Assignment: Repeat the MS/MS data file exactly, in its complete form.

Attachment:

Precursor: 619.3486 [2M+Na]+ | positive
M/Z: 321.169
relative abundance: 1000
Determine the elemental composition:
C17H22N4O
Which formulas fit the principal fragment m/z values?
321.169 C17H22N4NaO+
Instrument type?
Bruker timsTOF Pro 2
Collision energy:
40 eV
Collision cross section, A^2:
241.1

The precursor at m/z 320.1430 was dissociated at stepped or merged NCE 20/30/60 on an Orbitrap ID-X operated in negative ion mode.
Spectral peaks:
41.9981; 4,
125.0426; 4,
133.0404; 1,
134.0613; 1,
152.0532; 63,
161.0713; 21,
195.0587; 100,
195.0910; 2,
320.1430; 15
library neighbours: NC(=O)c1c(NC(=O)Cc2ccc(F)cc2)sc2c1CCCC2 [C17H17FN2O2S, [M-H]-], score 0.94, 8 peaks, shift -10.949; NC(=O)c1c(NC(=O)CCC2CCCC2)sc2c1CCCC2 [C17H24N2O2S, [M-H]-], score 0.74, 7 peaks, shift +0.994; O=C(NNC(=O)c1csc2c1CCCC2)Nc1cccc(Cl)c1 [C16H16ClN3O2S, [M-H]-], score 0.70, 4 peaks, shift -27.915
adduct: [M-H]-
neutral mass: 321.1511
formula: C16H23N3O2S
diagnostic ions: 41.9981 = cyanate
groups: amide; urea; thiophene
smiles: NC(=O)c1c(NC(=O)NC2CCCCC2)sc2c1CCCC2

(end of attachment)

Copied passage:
Precursor: 619.3486 [2M+Na]+ | positive
M/Z: 321.169
relative abundance: 1000
Determine the elemental composition:
C17H22N4O
Which formulas fit the principal fragment m/z values?
321.169 C17H22N4NaO+
Instrument type?
Bruker timsTOF Pro 2
Collision energy:
40 eV
Collision cross section, A^2:
241.1

The precursor at m/z 320.1430 was dissociated at stepped or merged NCE 20/30/60 on an Orbitrap ID-X operated in negative ion mode.
Spectral peaks:
41.9981; 4,
125.0426; 4,
133.0404; 1,
134.0613; 1,
152.0532; 63,
161.0713; 21,
195.0587; 100,
195.0910; 2,
320.1430; 15
library neighbours: NC(=O)c1c(NC(=O)Cc2ccc(F)cc2)sc2c1CCCC2 [C17H17FN2O2S, [M-H]-], score 0.94, 8 peaks, shift -10.949; NC(=O)c1c(NC(=O)CCC2CCCC2)sc2c1CCCC2 [C17H24N2O2S, [M-H]-], score 0.74, 7 peaks, shift +0.994; O=C(NNC(=O)c1csc2c1CCCC2)Nc1cccc(Cl)c1 [C16H16ClN3O2S, [M-H]-], score 0.70, 4 peaks, shift -27.915
adduct: [M-H]-
neutral mass: 321.1511
formula: C16H23N3O2S
diagnostic ions: 41.9981 = cyanate
groups: amide; urea; thiophene
smiles: NC(=O)c1c(NC(=O)NC2CCCCC2)sc2c1CCCC2